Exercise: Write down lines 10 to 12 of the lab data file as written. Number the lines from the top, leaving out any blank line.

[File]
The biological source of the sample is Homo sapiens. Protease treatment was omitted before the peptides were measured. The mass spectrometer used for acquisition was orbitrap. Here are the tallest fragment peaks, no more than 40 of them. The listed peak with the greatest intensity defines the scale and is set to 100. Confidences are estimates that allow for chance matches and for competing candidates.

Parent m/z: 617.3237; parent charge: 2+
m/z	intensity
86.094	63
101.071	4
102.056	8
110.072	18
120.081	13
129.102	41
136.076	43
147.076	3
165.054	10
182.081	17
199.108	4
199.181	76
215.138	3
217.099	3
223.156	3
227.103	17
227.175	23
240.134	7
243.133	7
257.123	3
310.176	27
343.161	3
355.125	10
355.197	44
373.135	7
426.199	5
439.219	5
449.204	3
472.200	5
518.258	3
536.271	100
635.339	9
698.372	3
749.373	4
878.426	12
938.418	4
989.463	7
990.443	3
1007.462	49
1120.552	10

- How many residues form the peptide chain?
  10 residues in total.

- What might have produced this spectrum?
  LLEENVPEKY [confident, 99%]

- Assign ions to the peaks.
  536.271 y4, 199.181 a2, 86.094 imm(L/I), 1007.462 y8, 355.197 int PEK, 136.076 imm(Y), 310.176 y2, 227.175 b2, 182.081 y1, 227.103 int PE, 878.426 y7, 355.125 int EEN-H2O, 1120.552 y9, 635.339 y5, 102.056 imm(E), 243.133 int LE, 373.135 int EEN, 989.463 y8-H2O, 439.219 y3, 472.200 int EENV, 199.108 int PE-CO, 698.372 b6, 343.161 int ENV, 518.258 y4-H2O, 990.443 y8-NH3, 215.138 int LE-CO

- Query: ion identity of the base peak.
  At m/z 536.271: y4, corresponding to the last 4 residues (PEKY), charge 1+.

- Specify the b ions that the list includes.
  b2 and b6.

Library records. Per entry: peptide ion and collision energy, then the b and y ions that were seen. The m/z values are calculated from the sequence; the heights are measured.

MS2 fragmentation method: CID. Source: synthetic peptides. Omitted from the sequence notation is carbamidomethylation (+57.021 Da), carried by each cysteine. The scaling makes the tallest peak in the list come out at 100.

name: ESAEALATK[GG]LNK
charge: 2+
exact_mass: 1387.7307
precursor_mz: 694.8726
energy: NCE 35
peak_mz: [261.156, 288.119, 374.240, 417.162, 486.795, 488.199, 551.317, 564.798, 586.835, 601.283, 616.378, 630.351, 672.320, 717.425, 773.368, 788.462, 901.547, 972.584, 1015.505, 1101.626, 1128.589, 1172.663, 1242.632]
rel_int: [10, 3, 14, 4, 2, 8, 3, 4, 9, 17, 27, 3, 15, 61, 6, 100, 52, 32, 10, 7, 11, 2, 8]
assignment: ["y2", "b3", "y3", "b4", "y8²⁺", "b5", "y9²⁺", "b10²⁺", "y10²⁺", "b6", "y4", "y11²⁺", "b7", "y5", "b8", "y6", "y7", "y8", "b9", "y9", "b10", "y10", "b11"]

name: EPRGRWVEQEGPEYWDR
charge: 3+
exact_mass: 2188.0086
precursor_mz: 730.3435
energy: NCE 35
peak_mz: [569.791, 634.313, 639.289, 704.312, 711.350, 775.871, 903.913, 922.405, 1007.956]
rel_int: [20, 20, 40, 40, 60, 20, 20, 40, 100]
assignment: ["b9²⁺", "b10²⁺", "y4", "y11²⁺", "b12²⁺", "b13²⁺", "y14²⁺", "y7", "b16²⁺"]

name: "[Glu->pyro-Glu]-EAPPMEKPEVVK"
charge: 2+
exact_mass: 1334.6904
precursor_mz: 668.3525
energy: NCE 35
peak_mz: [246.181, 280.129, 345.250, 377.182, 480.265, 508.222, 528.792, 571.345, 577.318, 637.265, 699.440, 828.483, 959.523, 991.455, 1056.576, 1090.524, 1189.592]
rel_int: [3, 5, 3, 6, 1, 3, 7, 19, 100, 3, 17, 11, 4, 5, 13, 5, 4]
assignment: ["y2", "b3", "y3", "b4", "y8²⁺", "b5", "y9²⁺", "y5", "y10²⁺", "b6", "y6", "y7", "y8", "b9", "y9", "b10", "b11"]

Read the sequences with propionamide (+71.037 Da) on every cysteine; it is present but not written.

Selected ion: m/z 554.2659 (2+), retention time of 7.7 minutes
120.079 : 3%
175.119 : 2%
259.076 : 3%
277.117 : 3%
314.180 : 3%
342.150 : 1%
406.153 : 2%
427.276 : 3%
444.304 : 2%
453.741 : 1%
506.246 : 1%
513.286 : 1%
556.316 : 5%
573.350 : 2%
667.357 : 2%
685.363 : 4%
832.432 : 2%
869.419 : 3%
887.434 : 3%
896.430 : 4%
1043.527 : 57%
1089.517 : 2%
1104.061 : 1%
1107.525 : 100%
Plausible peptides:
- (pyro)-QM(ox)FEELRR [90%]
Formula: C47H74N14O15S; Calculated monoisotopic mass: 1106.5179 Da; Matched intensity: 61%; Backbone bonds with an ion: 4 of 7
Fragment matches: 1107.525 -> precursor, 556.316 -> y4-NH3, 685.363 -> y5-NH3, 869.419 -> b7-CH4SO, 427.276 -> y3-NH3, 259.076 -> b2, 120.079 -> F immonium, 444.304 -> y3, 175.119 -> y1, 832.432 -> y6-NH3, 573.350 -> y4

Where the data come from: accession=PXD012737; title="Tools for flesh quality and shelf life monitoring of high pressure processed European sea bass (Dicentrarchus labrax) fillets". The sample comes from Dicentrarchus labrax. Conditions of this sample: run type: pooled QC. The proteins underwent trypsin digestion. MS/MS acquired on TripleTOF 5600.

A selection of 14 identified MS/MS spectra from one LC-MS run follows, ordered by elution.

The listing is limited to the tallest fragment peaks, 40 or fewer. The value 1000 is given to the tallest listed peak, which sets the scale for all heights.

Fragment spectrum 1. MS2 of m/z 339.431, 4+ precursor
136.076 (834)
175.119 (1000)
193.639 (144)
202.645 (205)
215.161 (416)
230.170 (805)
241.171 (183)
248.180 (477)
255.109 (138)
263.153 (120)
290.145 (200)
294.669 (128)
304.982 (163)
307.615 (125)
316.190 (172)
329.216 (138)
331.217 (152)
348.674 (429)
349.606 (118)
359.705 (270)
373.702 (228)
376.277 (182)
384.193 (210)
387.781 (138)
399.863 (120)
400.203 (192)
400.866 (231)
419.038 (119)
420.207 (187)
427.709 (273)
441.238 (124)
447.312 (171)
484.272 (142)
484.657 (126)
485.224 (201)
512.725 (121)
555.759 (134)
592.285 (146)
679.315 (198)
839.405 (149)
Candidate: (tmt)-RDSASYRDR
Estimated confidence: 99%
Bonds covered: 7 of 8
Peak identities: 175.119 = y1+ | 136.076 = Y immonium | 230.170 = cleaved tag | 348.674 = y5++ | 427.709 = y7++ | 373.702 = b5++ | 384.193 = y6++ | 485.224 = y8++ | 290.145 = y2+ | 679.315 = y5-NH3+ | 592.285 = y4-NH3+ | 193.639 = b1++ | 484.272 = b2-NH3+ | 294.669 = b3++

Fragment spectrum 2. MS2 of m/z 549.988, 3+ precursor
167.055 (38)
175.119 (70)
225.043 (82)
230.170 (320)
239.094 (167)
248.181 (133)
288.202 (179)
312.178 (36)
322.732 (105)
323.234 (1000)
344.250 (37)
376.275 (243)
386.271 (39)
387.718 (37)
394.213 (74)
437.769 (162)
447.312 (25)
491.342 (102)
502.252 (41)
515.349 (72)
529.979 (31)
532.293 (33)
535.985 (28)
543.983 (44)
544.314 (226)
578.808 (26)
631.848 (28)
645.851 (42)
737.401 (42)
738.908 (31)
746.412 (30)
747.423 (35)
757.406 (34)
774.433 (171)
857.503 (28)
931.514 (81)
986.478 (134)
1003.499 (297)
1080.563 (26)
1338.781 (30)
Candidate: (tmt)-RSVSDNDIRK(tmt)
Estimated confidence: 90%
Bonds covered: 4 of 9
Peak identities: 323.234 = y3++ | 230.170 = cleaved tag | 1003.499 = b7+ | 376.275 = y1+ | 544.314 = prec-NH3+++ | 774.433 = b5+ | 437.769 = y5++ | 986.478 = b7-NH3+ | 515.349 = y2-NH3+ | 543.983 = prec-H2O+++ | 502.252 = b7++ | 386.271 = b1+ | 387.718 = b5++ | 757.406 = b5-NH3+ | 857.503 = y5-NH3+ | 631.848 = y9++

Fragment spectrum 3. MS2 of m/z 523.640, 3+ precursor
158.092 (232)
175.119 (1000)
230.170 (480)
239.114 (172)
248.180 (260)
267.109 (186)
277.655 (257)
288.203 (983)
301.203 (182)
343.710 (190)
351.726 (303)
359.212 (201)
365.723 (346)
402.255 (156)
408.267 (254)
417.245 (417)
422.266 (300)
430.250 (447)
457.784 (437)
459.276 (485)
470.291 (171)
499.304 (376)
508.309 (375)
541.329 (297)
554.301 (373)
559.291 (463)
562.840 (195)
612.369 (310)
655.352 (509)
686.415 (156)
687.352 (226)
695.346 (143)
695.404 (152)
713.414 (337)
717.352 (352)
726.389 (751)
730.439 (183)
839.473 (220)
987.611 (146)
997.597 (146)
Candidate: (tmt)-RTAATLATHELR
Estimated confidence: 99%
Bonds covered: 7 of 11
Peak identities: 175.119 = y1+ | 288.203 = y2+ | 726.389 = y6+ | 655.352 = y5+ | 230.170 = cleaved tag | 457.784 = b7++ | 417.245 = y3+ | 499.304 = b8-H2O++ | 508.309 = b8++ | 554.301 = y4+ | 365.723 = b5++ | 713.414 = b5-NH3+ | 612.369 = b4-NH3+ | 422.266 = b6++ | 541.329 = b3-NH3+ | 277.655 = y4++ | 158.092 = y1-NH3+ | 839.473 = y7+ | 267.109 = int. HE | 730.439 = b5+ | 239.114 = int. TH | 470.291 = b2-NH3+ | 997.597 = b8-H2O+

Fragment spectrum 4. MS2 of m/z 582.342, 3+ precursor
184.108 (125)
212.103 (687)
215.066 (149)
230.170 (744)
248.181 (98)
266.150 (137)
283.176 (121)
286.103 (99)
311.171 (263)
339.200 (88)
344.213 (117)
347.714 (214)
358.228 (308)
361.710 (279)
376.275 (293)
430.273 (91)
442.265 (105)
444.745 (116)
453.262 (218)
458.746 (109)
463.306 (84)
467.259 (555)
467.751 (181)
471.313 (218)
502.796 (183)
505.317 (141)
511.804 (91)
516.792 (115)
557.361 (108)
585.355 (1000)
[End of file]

136.076	43
147.076	3
165.054	10